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    How to Easily Put Together a First-Aid Kit for Your Cat


    What to put in your cat first-aid kit and why


    When your cat suffers an illness, injury, or poisoning, knowing what first aid to do (and not do) can have a big impact on their recovery, safety, and comfort. It can also help your emotional stress, because you'll have a plan of action to follow whenever a problem arises. For these, and many other reasons, I always recommend that cat owners take a pet first-aid class. But that's not the end of the story.

    Regardless of whether you've taken (or are planning to take) a first-aid class, you still need to have the supplies and gear to be able to administer first aid to your cat. And that's where having a good pet first-aid kit (or two) comes in.

    Make Your Own Cat First-Aid Kit

    To make it easy for you to put together (or check) your pet first-aid kit, we have a shopping list (for mobile or printable) for you to take to your nearest pharmacy to grab your cat's first-aid supplies.

    Each item on this list has been vetted to ensure that you're getting the right products and brands that will be most effective, practical, and safe for your cat's first-aid kit.

    Have a dog? Check out this first-aid shopping list for dogs.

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    Topics: Cat Health, Cat Safety, pet safety tips, pet safety, First Aid, Pet First Aid Kits, cat first aid, Pet First Aid, Pet First Aid Supplies, Pet First Aid Kit

    Kitten Shots — What Vaccines Your New Cat Needs and When


    Whether your cat will be indoors-only, venture outside from time to time, or live outside exclusively, one of the best (and easiest) ways to protect their health is to vaccinate early — and appropriately — against preventable infectious diseases. Vaccines are a simple, inexpensive, and effective way to keep your kitten from becoming seriously ill now or even later in life. And, when it comes to rabies, having your cat vaccinated is also a simple and effective way to protect yourself and others in your home, since rabies can affect people, too.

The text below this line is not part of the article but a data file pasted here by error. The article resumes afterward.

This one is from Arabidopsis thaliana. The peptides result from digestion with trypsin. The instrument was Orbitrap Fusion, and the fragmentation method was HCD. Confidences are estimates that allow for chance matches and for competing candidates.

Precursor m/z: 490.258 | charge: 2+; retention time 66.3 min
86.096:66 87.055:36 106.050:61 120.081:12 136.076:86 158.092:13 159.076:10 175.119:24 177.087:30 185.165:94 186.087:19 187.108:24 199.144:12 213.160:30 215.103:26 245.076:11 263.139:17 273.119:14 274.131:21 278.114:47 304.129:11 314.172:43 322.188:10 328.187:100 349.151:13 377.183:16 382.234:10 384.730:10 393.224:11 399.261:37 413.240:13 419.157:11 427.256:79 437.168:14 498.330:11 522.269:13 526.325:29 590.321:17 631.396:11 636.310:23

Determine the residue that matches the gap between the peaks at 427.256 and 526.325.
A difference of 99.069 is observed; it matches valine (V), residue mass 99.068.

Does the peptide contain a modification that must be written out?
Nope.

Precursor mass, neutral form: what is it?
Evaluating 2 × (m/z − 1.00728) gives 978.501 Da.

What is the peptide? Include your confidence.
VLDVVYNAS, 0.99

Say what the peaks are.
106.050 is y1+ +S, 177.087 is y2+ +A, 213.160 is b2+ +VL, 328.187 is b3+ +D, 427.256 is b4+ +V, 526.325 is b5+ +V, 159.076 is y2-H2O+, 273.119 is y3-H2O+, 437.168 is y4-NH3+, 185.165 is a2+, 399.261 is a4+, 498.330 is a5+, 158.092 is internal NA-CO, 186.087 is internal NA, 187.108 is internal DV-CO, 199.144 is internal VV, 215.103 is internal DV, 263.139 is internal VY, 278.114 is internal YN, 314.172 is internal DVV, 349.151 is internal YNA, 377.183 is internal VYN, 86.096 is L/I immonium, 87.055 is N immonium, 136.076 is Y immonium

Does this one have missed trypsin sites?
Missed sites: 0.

There’s a lot to know, do, and keep track of when you get a new cat, so here’s an overview of the shots your cat is likely to need during their first several months of life and beyond. Take a look at the information below, but you should still talk to your vet to make sure your cat is getting just the right vaccinations they need  based on their individual lifestyle, health, and overall situation  and that they’re getting them at the right times.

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    Topics: Rabies, Vaccination, Vaccines, Kittens, Cat Health

    Scratch This NOT That! Why Cats Scratch & How to Protect Your Furniture


    It doesn’t take long after living with a cat to develop a slight nervous tick at the sound of scratching.

    Because there’s no way to stop a cat from scratching — nor should you — and when cats are left to their own devices, they tend to make tatters of the things we love the most.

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    Topics: Scratching, Cat Behavior, Cat Health, Cat Tips

    The Top 10 Halloween Dangers for Cats


    Like with any holiday, you can be sure of two things when it comes to your cat and Halloween: 

    #1. Your cat does not appreciate your noisy, candy-fueled celebrations
    #2. Refer back to #1

    Besides further confirming your cat’s belief that holidays are annoying and not focused enough on their needs, Halloween can be a real problem if you’re not careful. Here are the Top 10 Halloween dangers for cats you need to watch out for.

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    Topics: Cat Health, Cat Tips, Cat Safety, chocolate toxicity, Cats outdoors at night, Halloween, Digestive obstruction

    My Cat Won’t Eat! How to Stimulate Your Cat’s Appetite


    The common theory is that cats are just picky about food.

    They turn their noses at their bowls for no other reason than to drive their people to an early grave or insanity — or both. If you’ve ever dealt with a cat that seemingly refuses to eat, it’s easy to feel like their only pleasure in life is to psychologically torture you and waste all of that expensive food you were sure they’d love.

    And you are certainly not alone in feeling a little crazed and helpless sometimes. As for that theory about cats just being picky, it’s somewhat true, but there’s a whole lot of nuance.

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    Topics: Cat Behavior, Cat Health, Diabetes in Cats, cat health questions, cat health issues, Pancreatitis, Obesity, Loss of appetite, Cat food, Feeding Bowls

    Heartworms Suck! What You Should Know About Mosquitos, Heartworm Disease, and Your Cat